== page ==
Indonesia bans all foreign currencies for domestic transactions


Indonesia’s central bank is pushing through a regulation prohibiting foreign currencies, including U.S. dollars, from being used in domestic transactions as it tries to get a grip on the falling rupiah.

According to the Wall Street Journal, the regulation, which takes effect Wednesday, has raised uncertainties and concerns of increased operating costs and other risks among businesses involved in mining, oil and gas, manufacturing and property: firms that transact in U.S. dollars as a hedge against the rupiah, a historically volatile currency that has been on a downward slide over the last four years.

Trust in the rupiah has been fragile ever since the Asian financial crisis in the late 1990s, when its value went into free fall and Indonesia went under an International Monetary Fund rehabilitation program. The rupiah has become one of Asia’s worst-performing currencies this year, depreciating around 7% against the dollar.

Bank Indonesia says the prohibition against foreign currency in domestic transactions is intended to reduce reliance on the dollar and other foreign currencies and mitigate against capital outflows. According to Bank Indonesia, transactions within the country in currencies other than rupiah amount to $73 billion a year.

Prices for all goods and services will need to be quoted in rupiah only, a measure that will affect prices for hotels, rents and professional services, such as legal advice, insurance and accounting. For instance, around 80% of office rents are paid in U.S. dollars.

Companies fear they will be forced to bear the cost of the rupiah’s volatility and haven’t been given enough time to set up new accounting mechanisms. As is often the case with Indonesian regulations, the law empowering the ban was passed several years ago but implementation has only been announced over the past three months.

Bill Sullivan, a legal adviser to the mining, oil and gas sectors at Jakarta-based law firm Christian Teo Purwono, said companies are being forced to rapidly put in place complicated arrangements, adding to their costs.

The shift comes at a time when President Joko Widodo’s government is struggling to draw investment to help fund infrastructure projects that are badly needed in this Southeast Asian nation of 250 million people. Economic growth has hit a six-year low and confidence in the current government’s ability to manage economic policy has slumped.

“You can only implement this policy when the exit rate risk is relatively small,” said Muhamad Chatib Basri, a former finance minister and chairman of the Mandiri Institute, a research think tank affiliated with state-owned Bank Mandiri. Peter Jacobs, a spokesman for the central bank, said Bank Indonesia would consider allowing companies more time to put the rule into effect on a project-by-project basis.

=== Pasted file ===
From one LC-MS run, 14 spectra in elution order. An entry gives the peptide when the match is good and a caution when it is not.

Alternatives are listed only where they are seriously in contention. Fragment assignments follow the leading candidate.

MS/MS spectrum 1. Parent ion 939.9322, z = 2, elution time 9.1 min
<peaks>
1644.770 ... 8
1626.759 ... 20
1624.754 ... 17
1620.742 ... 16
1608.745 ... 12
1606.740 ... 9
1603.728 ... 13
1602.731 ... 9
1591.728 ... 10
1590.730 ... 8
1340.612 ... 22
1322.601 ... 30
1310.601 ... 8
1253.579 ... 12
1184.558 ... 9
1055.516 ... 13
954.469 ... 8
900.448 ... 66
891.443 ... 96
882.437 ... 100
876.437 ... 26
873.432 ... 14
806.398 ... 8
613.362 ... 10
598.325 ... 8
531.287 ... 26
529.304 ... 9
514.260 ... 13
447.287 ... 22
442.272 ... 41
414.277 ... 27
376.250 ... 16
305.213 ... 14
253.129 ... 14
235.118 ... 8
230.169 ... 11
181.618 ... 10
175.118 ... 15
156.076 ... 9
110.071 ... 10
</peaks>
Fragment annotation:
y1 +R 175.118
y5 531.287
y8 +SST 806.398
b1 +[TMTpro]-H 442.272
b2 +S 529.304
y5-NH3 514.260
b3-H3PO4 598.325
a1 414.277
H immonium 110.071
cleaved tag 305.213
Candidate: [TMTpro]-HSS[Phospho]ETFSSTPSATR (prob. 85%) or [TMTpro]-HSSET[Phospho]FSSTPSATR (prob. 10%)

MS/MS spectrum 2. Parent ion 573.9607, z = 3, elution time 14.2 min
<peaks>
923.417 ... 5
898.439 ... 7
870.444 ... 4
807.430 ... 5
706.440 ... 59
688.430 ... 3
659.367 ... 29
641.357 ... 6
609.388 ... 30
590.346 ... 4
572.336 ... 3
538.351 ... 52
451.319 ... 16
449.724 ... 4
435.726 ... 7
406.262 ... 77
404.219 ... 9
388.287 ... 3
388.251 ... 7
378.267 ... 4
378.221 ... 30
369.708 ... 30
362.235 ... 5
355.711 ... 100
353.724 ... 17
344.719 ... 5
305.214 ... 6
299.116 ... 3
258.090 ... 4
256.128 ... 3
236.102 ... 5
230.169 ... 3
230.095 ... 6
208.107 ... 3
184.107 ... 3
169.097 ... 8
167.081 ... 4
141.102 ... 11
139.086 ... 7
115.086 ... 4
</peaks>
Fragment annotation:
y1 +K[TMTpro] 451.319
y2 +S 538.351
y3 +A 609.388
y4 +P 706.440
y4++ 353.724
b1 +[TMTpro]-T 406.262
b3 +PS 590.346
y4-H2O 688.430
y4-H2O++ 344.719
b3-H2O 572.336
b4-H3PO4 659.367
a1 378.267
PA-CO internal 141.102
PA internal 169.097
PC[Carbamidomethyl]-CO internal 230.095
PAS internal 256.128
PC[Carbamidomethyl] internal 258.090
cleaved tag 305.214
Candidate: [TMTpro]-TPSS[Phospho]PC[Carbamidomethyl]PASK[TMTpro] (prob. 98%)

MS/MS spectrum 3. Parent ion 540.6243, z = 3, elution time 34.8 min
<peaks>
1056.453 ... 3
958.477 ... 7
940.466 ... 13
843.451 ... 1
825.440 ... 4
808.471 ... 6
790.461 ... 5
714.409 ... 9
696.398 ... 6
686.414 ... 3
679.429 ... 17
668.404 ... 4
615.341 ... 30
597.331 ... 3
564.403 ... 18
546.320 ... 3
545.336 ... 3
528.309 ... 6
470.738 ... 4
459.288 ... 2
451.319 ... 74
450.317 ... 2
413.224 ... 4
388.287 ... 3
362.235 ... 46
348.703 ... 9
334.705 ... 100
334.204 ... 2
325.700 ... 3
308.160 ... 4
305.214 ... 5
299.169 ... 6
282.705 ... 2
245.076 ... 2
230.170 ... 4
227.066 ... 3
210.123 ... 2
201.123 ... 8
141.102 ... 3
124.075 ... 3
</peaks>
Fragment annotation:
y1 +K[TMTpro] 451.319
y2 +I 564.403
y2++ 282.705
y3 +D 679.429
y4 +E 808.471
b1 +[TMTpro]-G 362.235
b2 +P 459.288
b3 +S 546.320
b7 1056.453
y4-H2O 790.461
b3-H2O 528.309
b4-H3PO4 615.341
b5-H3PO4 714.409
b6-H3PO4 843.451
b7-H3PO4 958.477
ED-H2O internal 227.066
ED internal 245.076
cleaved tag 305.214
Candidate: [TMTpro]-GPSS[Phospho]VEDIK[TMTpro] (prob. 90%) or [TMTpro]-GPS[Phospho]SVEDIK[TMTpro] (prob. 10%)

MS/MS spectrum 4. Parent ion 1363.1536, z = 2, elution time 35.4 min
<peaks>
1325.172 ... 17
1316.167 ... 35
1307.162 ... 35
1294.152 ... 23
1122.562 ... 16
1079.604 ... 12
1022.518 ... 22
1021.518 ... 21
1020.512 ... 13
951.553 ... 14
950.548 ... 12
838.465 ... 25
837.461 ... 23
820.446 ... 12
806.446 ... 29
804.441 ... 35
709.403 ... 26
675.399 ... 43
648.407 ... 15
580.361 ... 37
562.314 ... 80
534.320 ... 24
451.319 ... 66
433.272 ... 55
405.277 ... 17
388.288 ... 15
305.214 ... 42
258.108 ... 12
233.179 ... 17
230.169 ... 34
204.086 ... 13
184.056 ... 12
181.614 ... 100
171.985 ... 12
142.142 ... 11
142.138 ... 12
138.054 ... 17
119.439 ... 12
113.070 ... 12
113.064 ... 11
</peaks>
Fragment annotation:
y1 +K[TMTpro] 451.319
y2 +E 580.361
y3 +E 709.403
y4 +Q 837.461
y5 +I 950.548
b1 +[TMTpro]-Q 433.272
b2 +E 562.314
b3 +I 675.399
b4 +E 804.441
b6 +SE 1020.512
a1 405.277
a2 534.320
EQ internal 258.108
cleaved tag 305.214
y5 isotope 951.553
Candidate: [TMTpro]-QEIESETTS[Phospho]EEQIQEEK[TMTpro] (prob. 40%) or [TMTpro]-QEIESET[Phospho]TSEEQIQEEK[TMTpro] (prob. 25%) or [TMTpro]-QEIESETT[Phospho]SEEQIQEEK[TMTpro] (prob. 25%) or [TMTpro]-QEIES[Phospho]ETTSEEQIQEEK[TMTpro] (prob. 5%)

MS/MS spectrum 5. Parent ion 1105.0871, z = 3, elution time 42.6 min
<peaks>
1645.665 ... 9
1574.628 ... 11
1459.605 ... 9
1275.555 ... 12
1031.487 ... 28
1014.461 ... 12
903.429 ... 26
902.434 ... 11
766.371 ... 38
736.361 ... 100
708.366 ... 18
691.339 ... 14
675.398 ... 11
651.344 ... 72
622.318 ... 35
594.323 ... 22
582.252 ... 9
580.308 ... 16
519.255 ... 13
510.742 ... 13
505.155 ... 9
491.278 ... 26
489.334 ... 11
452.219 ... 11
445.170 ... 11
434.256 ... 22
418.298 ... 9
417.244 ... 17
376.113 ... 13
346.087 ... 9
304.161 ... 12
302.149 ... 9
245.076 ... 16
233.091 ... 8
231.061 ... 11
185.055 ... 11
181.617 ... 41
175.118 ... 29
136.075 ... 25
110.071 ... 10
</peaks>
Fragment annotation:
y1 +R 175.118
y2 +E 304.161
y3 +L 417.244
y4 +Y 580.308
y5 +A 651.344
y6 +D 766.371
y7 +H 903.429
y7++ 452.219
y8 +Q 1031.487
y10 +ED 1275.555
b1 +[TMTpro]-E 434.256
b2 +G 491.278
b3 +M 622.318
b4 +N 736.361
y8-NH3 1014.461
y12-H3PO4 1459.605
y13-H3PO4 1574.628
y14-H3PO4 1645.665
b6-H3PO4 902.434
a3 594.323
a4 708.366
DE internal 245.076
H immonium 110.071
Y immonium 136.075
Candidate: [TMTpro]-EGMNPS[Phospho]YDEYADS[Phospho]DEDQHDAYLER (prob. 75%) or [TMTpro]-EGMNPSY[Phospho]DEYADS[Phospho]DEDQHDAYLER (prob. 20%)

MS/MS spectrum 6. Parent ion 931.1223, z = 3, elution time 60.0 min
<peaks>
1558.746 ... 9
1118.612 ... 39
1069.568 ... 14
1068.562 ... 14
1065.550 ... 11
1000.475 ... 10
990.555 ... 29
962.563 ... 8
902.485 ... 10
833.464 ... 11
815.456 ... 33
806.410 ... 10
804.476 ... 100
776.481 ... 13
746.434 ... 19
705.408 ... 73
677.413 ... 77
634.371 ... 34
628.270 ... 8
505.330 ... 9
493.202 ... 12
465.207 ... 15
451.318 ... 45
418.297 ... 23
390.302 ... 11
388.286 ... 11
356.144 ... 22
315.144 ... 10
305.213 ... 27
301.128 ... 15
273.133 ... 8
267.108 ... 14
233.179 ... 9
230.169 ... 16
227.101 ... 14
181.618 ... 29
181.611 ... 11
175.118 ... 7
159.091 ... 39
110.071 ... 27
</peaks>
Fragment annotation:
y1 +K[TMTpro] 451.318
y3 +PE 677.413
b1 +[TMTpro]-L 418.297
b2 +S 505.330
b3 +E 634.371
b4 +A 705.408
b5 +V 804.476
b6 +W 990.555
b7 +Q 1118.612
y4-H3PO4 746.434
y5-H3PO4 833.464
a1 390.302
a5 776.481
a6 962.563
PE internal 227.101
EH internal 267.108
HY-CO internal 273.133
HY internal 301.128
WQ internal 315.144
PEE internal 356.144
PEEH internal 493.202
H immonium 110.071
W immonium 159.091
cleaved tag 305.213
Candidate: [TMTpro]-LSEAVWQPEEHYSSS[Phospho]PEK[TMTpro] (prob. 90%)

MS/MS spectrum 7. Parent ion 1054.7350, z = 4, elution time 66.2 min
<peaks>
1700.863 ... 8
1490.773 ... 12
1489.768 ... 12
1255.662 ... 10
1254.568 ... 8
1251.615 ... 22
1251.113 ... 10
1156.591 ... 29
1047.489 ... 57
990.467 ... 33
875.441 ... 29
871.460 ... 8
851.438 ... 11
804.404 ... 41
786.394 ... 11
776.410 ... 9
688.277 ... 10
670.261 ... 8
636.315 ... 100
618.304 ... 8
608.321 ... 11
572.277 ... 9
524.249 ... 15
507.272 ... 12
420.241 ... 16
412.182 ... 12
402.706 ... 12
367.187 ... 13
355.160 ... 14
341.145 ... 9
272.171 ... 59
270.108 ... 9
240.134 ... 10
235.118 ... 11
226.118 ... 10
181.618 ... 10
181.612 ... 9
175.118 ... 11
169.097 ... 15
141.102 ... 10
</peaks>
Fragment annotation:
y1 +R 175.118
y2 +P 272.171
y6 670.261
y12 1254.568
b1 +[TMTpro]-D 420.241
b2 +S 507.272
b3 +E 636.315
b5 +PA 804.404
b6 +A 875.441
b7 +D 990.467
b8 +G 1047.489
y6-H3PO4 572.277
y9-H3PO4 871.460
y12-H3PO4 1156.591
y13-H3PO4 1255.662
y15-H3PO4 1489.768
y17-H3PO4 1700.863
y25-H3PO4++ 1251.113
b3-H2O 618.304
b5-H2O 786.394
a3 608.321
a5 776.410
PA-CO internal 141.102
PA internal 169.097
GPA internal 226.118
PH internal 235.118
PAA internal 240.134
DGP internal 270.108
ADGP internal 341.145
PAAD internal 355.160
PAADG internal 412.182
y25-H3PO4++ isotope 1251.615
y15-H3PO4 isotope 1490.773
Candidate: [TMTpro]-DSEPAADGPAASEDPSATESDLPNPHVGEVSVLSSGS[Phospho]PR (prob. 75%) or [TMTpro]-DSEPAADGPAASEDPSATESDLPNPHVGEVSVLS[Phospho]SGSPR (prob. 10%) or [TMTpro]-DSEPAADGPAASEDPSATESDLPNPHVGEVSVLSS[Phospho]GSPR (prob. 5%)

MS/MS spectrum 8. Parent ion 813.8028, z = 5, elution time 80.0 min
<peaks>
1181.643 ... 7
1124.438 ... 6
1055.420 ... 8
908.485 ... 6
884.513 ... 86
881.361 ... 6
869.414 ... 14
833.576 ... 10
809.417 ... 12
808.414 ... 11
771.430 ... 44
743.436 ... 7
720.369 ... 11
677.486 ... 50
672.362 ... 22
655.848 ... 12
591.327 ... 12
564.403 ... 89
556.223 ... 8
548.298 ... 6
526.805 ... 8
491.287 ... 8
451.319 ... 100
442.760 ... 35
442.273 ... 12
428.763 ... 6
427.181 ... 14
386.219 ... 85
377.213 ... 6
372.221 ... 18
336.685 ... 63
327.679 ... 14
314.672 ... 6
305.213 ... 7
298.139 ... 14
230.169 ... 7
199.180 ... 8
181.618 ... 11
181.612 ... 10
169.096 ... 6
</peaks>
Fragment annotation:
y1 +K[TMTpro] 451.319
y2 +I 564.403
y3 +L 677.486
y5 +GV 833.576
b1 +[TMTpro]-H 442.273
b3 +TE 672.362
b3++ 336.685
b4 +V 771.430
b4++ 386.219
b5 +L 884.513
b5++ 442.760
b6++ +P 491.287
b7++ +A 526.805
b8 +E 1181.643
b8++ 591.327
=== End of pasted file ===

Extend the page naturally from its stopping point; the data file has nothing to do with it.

“If there are corporations that have concerns about transactions about any problems related to this, they can write us a letter and we’ll see the possibility to give them a delay,” he said.

The regulation, introduced in April, included exemptions such as export and import transactions and international financing where the lender and borrower are in different countries. Legal advisers say the rules lacked clarity and left companies with questions about what exemptions might apply to them. The bank issued a subsequent circular earlier this month, but hasn’t granted any delays.

Affected businesses say they are trying to minimize the impact of the regulation by building in market-based adjustments to help offset the rupiah’s volatility. Some property companies are considering a dollar-linked rupiah rate that changes with each billing cycle.

Mr. Sullivan anticipates that equipment suppliers and others will increase their prices in rupiah to account for the risk of depreciation. That won’t be good for those needing those services at a time when industries such as mining and oil and gas are increasingly worried about costs, he says.

A person familiar with the negotiations said companies aren’t necessarily opposed to the regulation, but they need less of a “light switch” conversion and a more staged implementation. Others say gray areas need clarification and that there needs to be a better understanding of how penalties will be enforced.

“Basically, we support the Bank Indonesia policy, but we need guidance from them for the existing contracts,” said Budi Setiadi, vice president for government regulations at PetroChina, a state-owned Chinese firm with several oil and gas blocks in Indonesia. Under the regulation, existing contracts denominated in U.S. dollars are valid until they undergo a revision.

The regulation includes activities associated with export transactions. In the mining industry, that includes items such as insurance, barges and loading and unloading of goods at ports.

This report was compiled in its entirety by the Wall Street Journal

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Indonesia bans all foreign currencies for domestic transactions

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